Until about two months ago, the “force majeure” clause in contracts was merely an often present boilerplate provision which rarely received much attention. COVID-19, and the government-imposed restrictions may have changed all of that, at least for now. A force majeure clause typically empowers the contracting parties to avoid some or all of their obligations under the contract in response to certain unforeseen conditions. Language within force majeure provisions can vary greatly, and few specifically address pandemics or health crises. Most refer more generally to acts of God or other interruptions of business and commerce – for example, labor disputes or strikes, wars, natural disasters, and, more recently, terrorist attacks. Presumably, force majeure clauses going forward will receive more attention in the drafting and negotiation stages, and will likely account for the risks associated with pandemics or similar health crises. The key question for now and for many is whether a force majeure provision might cover the types of impacts created by COVID-19.
1. What to look for and how courts are likely to interpret it.
The analysis of whether a force majeure or similar provision will excuse the nonperformance of a party under a contract is specific to the actual contract language. Courts have established a high bar for employing such provisions to avoid contract obligations. Many jurisdictions require the event be specifically identified. And some even require the event to have been truly unforeseeable at the time of contracting. Force majeure clauses have traditionally applied to unforeseen circumstances – those not previously anticipated by the parties. For example, in the California case of Watson Laboratories, Inc. v. Rhone-Poulenc Rorer, Inc., 178 F Supp.2d 1099, 1110 (2001), the court applied, what it identified as the common law foreseeability requirements, to a force majeure provision which only generally identified the type of event at issue (governmental action). The court refused to apply the force majeure provision to excuse performance because the event at issue was both foreseeable and not specifically encompassed within the force majeure clause. This was true even though the force majeure provision itself did not expressly require unforeseeability.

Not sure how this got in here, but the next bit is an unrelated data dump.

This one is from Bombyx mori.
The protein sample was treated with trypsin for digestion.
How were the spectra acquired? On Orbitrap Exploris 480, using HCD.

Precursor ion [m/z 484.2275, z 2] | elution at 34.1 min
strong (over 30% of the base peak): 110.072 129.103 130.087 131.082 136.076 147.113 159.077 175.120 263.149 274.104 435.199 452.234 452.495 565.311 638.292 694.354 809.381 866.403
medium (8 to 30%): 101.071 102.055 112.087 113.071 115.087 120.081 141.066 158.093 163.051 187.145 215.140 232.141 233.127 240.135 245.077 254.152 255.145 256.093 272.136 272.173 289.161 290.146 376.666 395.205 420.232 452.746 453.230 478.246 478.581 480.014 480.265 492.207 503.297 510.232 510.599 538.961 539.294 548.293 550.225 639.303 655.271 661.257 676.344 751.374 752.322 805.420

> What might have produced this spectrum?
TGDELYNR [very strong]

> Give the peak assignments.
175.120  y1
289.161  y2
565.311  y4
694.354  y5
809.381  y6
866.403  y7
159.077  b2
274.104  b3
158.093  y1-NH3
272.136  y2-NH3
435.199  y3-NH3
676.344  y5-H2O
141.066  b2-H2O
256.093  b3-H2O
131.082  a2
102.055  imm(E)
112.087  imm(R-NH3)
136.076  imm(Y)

Generally speaking, courts asked to apply force majeure provisions to the current COVID-19 pandemic will look to whether the relevant clause expressly excused performance for pandemics or governmental regulations, and, if construed narrowly, whether the COVID-19 pandemic was truly unforeseeable under the circumstances at the time of contract. More specifically, courts will likely analyze: (1) whether the current pandemic fits within the defined events set out in the contract; (2) whether the risk due to the pandemic was foreseeable at the time the contract was formed; and (3) whether that risk, or the effects of the pandemic, can or could have been mitigated – in other words, whether performance is truly rendered impossible. As to that last point, even if the pandemic is an event specified in the contract, it may not excuse nonperformance if nonperformance could have been foreseen and mitigated – perhaps that’s the case here based on early predictions and warnings. Also, performance which is rendered merely economically difficult but not impossible may not be excused either. Courts will also look to determine if a party’s nonperformance was caused, in fact, by the event. It’s unclear how concurrent factors might impact that decision. For example, consider how a force majeure provision might apply to a tenant already several months behind on its lease payments, or a contractor who finds itself in the midst of an unrelated labor or materials shortage. Will they be saved by, or at least benefit from, a concurrent or later occurring force majeure event?
In the current COVID-19 pandemic, the unprecedented governmental restrictions on activities might provide the best evidence of per se impact, even in the face of other concurrent factors. Most states have imposed restrictions on travel, movement, and association. Non-essential businesses in the hospitality and service sectors have been ordered to close their doors. But not all businesses are the same. These restrictions have impacted various industries in differing ways. Whether force majeure will excuse nonperformance will likely depend heavily upon the actual performance sought to be excused and the economic sector impacted.
2. There are alternatives to contractual force majeure provisions.